At the opposite side of this stretch of garden is another white lilac. One I purposely did not cover. I wanted to later compare how well the covered lilac bloomed as opposed to the one left uncovered.

Here’s how the buds of the un-mothered lilac look:


Exactly as they should.

And the perennials I covered? They are fine and look no different, so far, than those left uncovered.

Gardening is a constant learning experience. Sometimes even seasoned gardeners, like me, need to be reminded to listen to their nagging voice and leave things be.

I hope you’ll consider playing this GOOPs game. All you need to do is muster up enough strength to admit a Gardening Oops and share it in a comment below. If you share your GOOPs on your own blog, then leave a teaser comment below so readers can head to your blog to read your GOOPs.

Here’s hoping you learned from my GOOPs … I sure hope I’ve learned to listen to my nagging voice.

Garden thoughtfully,


Digiprove sealCopyright secured by Digiprove © 2012 Joene Hendry

Now is the Time to Identify and Control Japanese Barberry

Connecticut’s woodland undergrowth is beginning to green. Unfortunately, much of this color is due to invasive Japanese barberry (Berberis thunbergii de Candolle). This thorny shrub dominates unmanaged wooded areas. Deer don’t eat it and birds spread it by eating and dispersing the prolific red berries it produces each autumn. Japanese barberry quickly grows into large thickets that provide cover for mice and an ideal environment for immature blacklegged ticks – the very ticks that carry Lyme disease. In their early life, ticks are susceptible to desiccation – they need high-humidity at the ground level to thrive. Japanese barberry accommodate the high-humidity needs of young ticks by leafing out earlier than most native shrubbery, thus maintaining ground-level moisture by blocking drying sunshine.Japanese Barberry 4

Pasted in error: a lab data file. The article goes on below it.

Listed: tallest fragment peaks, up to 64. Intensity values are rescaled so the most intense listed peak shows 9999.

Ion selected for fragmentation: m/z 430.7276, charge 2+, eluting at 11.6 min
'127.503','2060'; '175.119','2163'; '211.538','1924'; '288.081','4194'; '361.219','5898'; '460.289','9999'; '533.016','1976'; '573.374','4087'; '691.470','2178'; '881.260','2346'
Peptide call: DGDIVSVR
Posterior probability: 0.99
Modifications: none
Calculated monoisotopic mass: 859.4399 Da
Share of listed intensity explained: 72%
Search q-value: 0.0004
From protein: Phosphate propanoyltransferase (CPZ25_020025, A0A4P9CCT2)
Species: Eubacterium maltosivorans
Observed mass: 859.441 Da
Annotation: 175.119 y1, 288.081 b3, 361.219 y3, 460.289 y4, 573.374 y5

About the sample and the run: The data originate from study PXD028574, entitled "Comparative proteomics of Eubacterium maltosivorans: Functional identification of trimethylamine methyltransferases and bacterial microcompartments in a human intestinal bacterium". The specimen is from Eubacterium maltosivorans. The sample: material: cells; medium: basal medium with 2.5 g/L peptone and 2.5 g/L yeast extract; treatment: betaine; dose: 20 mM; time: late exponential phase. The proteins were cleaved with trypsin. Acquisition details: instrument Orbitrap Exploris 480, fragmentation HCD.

Mice also like the protection a large stand of Japanese barberry affords them from predators. With mice and ticks enjoying the same habitat there’s bound to be an increase in tick-borne disease.

Researchers Scott C. Williams and Jeffrey S. Ward, at the Connecticut Agricultural Experiment Station in New Haven, have been monitoring the number of mice, the number of ticks and Lyme-infected ticks, and ground-level humidity in three geographic areas of Connecticut. In each area they have test plots of uncontrolled, controlled, and no Japanese barberry. They control Japanese barberry in their test plots using one of three methods. One method is torching the base of each shrub until the main stems carbonized and glowed – in effect girdling main stems to stop nutrient transfer.  I would not advise trying this method without undergoing a certain level of training, particularly during this dry, high fire risk spring of 2012.